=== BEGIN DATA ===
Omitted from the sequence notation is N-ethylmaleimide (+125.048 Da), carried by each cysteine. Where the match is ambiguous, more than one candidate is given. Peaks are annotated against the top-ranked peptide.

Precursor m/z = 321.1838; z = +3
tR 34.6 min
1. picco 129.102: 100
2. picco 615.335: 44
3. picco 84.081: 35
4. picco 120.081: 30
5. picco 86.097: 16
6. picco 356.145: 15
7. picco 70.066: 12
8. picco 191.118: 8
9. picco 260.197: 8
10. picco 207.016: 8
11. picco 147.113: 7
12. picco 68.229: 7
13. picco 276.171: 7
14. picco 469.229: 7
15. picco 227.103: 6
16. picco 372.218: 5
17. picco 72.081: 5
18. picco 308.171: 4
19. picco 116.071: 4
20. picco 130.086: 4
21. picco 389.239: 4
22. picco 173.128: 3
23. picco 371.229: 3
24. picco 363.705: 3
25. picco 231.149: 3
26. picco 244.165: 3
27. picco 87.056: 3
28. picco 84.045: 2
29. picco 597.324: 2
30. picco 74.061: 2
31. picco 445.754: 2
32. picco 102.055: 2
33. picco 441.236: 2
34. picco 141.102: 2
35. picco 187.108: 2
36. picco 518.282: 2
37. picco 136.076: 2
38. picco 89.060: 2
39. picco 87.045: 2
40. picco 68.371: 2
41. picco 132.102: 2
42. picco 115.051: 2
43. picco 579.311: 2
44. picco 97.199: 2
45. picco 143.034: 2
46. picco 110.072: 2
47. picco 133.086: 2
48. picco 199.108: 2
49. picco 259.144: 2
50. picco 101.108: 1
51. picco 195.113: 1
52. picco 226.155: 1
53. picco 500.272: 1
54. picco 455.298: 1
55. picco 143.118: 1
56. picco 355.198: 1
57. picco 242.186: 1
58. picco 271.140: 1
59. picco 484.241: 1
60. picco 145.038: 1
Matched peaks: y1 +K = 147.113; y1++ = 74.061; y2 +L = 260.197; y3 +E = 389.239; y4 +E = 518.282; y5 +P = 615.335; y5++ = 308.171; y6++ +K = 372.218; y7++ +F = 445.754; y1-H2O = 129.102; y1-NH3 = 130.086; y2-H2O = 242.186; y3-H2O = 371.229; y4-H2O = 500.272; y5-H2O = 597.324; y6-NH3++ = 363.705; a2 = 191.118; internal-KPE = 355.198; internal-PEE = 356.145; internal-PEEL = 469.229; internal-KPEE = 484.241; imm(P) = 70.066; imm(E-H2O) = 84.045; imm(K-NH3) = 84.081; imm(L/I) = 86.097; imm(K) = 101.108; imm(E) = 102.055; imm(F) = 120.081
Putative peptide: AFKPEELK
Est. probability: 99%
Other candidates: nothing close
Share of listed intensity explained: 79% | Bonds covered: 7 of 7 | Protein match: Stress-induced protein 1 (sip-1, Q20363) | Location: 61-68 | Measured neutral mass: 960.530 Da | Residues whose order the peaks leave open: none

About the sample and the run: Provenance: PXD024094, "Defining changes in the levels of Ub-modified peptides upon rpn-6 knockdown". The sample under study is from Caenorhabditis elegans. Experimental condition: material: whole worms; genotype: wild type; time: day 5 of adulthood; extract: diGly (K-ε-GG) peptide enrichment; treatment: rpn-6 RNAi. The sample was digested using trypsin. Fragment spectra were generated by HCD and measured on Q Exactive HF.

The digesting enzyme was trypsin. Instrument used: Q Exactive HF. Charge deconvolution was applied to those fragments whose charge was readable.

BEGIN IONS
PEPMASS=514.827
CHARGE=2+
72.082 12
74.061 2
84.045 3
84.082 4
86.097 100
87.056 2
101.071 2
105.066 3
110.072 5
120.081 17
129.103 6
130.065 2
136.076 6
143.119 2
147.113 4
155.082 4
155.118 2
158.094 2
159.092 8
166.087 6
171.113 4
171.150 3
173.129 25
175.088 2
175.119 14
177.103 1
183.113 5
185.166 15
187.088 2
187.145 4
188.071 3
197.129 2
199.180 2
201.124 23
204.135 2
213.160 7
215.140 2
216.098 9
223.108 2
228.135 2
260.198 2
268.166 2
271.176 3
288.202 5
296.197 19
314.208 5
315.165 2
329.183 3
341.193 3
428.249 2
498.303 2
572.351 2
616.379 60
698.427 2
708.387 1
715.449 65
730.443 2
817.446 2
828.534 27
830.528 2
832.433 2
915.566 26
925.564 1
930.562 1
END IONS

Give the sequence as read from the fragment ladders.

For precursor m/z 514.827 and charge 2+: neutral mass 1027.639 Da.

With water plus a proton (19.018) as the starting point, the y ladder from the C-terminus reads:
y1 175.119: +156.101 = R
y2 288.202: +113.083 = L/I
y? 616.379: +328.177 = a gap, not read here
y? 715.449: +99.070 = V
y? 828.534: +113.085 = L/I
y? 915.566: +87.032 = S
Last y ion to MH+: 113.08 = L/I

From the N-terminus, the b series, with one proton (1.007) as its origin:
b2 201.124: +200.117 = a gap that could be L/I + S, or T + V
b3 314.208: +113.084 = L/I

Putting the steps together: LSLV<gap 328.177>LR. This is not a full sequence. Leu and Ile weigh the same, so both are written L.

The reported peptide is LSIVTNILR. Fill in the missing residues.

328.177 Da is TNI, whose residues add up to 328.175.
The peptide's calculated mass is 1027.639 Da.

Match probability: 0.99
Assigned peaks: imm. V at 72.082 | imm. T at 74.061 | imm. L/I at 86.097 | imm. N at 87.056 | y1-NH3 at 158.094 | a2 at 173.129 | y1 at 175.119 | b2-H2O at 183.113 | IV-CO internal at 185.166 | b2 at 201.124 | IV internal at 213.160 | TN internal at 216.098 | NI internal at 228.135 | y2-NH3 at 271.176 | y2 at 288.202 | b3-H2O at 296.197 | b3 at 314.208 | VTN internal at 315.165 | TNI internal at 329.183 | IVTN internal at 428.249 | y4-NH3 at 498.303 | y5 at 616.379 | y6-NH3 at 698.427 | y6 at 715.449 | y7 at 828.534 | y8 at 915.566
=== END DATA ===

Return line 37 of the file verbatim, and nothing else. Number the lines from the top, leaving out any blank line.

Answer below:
34. picco 141.102: 2